“We all know that the only way to save the planet is joint global action against climate change. The same goes for corruption. Corruption weakens states and erodes democracies. We should take it more seriously than ever before,” stated Sandu in her address to the 77th Session of the UN General Assembly last year.  

The clear progress made in Moldova’s reform agenda since Sandu assumed the presidency in December 2020 is an unequivocal demonstration that democracy can endure the intense pressure of a corrupted post-Soviet transition process. The decision of the European Council last year to grant Moldova EU candidate status should be recognized as Sandu’s achievement at a time when EU values in democracy and the rule of law faced among candidate states. It stands testament to her determination to strengthen Moldova’s democratic institutions and provide certainty for its future as a free and open country within the Euro-Atlantic community with a functioning market economy.  

Thanks to Sandu’s efforts, popular support for EU membership in Moldova remains resilient (currently 63%), notwithstanding the country’s deeply-entrenched ideological and ethnic divisions — clear from anti-government demonstrations by a pro-Russian party on February 28 — and Russia’s recent exploitation of Moldova’s political and economic vulnerabilities. A parliamentary majority committed to the reform process remains intact despite the government’s fall in February. Russian attempts to destabilize Moldova by withholding gas transfers and orchestrating efforts to overthrow its democratically-elected government may even be seen as a signal of growing Kremlin anxiety over its lack of influence in the country at a difficult time..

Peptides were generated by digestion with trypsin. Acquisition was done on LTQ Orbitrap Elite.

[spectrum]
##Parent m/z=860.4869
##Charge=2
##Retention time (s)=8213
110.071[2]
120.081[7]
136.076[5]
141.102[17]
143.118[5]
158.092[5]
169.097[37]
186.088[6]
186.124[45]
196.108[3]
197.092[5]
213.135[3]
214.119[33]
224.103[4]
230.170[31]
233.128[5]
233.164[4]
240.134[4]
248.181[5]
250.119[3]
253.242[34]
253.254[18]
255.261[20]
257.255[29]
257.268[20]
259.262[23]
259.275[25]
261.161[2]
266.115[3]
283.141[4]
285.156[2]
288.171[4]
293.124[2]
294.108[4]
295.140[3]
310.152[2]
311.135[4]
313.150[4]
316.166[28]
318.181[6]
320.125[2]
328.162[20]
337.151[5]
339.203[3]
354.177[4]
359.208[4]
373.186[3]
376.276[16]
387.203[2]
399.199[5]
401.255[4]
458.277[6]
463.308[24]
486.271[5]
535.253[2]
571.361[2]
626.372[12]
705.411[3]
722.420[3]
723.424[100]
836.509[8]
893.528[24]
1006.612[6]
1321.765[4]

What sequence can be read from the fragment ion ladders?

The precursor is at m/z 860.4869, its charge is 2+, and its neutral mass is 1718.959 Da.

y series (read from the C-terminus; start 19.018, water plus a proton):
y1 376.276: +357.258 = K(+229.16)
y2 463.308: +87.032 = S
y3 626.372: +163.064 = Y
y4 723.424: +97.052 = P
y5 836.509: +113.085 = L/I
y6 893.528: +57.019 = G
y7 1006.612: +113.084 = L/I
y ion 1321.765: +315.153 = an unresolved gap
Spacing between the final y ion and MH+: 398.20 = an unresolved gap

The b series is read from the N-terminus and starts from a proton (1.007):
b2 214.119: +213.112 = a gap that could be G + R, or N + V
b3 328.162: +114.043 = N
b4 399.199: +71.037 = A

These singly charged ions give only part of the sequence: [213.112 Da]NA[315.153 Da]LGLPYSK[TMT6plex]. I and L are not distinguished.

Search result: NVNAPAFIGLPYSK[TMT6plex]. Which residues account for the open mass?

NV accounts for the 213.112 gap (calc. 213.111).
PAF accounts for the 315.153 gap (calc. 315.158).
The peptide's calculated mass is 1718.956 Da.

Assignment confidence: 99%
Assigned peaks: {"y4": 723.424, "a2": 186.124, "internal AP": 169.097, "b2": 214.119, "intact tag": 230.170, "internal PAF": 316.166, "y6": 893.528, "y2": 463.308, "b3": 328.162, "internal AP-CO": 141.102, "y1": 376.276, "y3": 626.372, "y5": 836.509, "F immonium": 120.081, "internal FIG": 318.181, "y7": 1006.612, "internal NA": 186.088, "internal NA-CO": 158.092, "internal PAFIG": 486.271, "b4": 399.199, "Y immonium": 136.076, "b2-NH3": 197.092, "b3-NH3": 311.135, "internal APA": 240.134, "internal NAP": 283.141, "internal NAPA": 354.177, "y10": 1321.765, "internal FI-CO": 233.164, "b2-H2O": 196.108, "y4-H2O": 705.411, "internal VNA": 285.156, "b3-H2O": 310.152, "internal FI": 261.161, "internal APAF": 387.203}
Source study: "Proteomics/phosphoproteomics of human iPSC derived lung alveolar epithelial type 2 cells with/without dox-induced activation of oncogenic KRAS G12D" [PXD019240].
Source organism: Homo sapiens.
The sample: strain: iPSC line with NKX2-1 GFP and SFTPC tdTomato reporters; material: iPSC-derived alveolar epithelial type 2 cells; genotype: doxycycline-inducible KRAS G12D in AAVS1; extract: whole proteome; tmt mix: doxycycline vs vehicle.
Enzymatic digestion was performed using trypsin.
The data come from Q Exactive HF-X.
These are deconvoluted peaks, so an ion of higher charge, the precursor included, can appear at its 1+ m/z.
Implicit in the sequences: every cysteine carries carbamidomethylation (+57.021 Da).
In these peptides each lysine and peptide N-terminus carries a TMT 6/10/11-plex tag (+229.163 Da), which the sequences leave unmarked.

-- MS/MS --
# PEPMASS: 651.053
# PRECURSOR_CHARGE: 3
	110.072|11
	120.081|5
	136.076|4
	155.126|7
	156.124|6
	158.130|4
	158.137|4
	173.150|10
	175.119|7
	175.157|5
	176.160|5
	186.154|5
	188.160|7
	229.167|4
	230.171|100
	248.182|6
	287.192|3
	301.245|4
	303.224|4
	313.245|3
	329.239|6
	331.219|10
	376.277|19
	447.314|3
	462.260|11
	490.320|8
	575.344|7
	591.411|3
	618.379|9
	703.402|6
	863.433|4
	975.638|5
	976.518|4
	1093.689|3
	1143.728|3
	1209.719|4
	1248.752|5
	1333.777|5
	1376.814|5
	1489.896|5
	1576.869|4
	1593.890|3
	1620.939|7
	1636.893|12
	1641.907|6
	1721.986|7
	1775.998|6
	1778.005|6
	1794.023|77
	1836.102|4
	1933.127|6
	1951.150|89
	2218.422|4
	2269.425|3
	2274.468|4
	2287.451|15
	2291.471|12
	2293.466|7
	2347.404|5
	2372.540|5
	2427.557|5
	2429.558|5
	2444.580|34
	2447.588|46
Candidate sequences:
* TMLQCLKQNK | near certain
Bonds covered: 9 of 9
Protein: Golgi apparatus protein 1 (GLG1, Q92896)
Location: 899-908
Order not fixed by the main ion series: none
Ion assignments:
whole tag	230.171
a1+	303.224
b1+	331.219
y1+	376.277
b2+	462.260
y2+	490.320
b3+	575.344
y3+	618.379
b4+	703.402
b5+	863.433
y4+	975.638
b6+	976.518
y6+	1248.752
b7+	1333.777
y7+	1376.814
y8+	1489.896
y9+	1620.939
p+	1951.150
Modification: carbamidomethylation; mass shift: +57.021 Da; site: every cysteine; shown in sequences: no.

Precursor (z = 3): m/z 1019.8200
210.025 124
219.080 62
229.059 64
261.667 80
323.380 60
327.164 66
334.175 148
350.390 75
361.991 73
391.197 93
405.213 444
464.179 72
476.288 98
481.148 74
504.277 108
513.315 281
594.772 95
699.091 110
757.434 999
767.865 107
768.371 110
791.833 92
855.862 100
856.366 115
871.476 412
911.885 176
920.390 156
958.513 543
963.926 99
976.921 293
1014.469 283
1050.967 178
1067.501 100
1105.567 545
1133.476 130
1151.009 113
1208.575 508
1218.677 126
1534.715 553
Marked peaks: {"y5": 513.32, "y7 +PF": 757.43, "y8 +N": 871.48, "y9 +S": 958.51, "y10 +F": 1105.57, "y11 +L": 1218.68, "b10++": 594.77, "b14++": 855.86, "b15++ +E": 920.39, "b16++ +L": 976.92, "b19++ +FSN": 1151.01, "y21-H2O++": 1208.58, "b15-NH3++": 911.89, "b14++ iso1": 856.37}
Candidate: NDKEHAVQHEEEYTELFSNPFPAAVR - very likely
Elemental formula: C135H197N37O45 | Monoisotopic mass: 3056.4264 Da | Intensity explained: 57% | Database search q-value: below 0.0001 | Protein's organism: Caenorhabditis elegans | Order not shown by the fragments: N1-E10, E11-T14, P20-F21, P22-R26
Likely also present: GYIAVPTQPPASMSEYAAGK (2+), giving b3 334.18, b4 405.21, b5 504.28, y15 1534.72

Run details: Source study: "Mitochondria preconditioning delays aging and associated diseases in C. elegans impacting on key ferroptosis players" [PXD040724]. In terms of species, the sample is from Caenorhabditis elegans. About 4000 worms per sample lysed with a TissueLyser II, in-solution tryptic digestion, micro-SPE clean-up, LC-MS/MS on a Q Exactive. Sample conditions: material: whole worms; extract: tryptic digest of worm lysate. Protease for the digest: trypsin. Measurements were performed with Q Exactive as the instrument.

On top of Moldova’s tangible role in the global fight against corruption, Sandu has dedicated her time in office to making her country a key regional security provider for Europe. The cooperation and intimate ties between Moldova and Romania (the NATO and EU state to its west) have strengthened, with Bucharest citing the importance of Moldova’s participation in NATO’s international peacekeeping force in Kosovo (KFOR).